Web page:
It’s no secret that Jodie Whittaker’s Time Lord is scheduled to depart Doctor Who this autumn, with the Thirteenth Doctor set to regenerate in a BBC centenary special that may also see the return of Sacha Dhawan’s Master.


And apparently, this may be a regeneration like no other – because according to the episode’s director Jamie Magnus Stone, the production team have made a crucial change to the usual style of regeneration that could have some significant effects.

“I’m very fortunate in that I’m directing the last one of them. So I’m actually doing her regeneration,” Stone exclusively told as part of a longer conversation about his years directing Doctor Who.

“Basically her last day of filming was most of the crew’s last day of filming as well. So it was all orchestrated to have this big, final last day. And we shot that last day for Jodie in story order. So we ended up on her last scene. But before that, there were so many tears.”

But what is this new twist we’re teasing? Well, Stone revealed that unusually, the Doctor’s big change would not take place in the TARDIS, noting that the iconic blue-box time machine was used for a late scene before the crucial regeneration was filmed elsewhere instead.

“Everybody clapped her – and Mandip, actually. Everybody clapped them into the TARDIS for their last time, and then there were some tears,” Stone recalled.

“And we shot the last-ever scene in the TARDIS, and said goodbye to the TARDIS, and then there were some tears.

“And then we went out to film, basically, her regeneration. And the last shot that we did, I think, will be the last shot in the episode as well. So it was really nice to do things in sequence. And it was mostly Jodie and Mandip’s scenes on that last day. So it was just super-emotional.”

More like this

While the choice of where the Doctor regenerates might not seem that significant, it is unusual for the scene to be set outside the TARDIS environs. It has been done before – most notably Tom Baker’s Doctor turned into Peter Davison’s in an outdoor setting, and Sylvester McCoy’s handed over to Paul McGann in a San Francisco morgue – but in both cases it was a traumatic experience for the new Doctor, forcing them to recuperate for some time.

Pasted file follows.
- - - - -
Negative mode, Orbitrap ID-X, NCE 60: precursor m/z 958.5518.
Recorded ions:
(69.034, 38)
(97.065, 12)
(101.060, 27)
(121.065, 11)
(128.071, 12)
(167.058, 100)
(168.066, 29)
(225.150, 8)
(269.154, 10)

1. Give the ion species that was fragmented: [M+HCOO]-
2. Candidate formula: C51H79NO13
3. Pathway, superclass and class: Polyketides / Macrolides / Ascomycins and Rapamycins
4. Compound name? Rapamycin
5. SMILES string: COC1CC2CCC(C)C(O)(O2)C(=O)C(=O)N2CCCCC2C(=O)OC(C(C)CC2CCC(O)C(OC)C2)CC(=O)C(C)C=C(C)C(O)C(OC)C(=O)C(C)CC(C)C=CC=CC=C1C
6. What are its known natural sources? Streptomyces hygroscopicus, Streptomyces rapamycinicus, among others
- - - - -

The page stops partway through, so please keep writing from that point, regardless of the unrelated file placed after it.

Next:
Peter Capaldi regenerates in the Doctor Who 2017 Christmas special trailer
Peter Capaldi regenerates in the Doctor Who 2017 Christmas special trailer

Certainly in the modern post-2005 era, we’ve never seen a Doctor regenerate into a new version outside the TARDIS (excluding prequel webisode Night of the Doctor). For production purposes, it’s often easier to locate it in the series’ lone standing set – if it’s being kept a secret, it’s much easier to keep the new Doctor under wraps that way – though with Who about to go through a change behind-the-scenes, this time it may have been prudent to go in a different direction.

After all, returning showrunner Russell T Davies’ new era has yet to begin filming yet – could they really keep the TARDIS standing for a year, just in case he wanted to use it? Or wouldn’t it be easier, more flexible to bridge a gap in production by having the Doctor change in a neutral, separate location that can be revisited with a second actor much later more easily?

It would certainly give more breathing room to the new production team, who might not have to cast a new Doctor as quickly, and spend more time in preproduction. Previously, fans had noted that Whittaker’s TARDIS appeared to have been dismantled in Who’s Cardiff studios, leading to some speculation that the next Doctor must have filmed their half of the regeneration already. Clearly, that was not necessarily the case after all.

David Tennant begins regenerating in Doctor Who (BBC)
David Tennant begins regenerating in Doctor Who (BBC) BBC

Why the Doctor regenerates and which actor will take over from Whittaker remains under wraps – David Tennant rumours notwithstanding – and altogether, there are still plenty of mysteries about what’s coming in Jodie Whittaker’s final Doctor Who moments.

Still, from the sounds of it all the cloak-and-dagger will be worth it in the end.

“It felt really – I don’t know – like the end of an era, and very important, but very lovely,” Stone said. “And there were like 100 extra people on set that day. Everyone came down to watch the last slate go up. I felt very lucky to be a part of it.

“It all worked out really nicely. I think everything we shot that day is going to be absolutely lovely. Yeah, I can’t wait to show you guys.”

We’re sure there are one or two fans out there who might have a mild interest in watching it, too.


Doctor Who: Legend of the Sea Devils comes on BBC One this Spring. For more, check out our dedicated Sci-Fi page or our full TV Guide.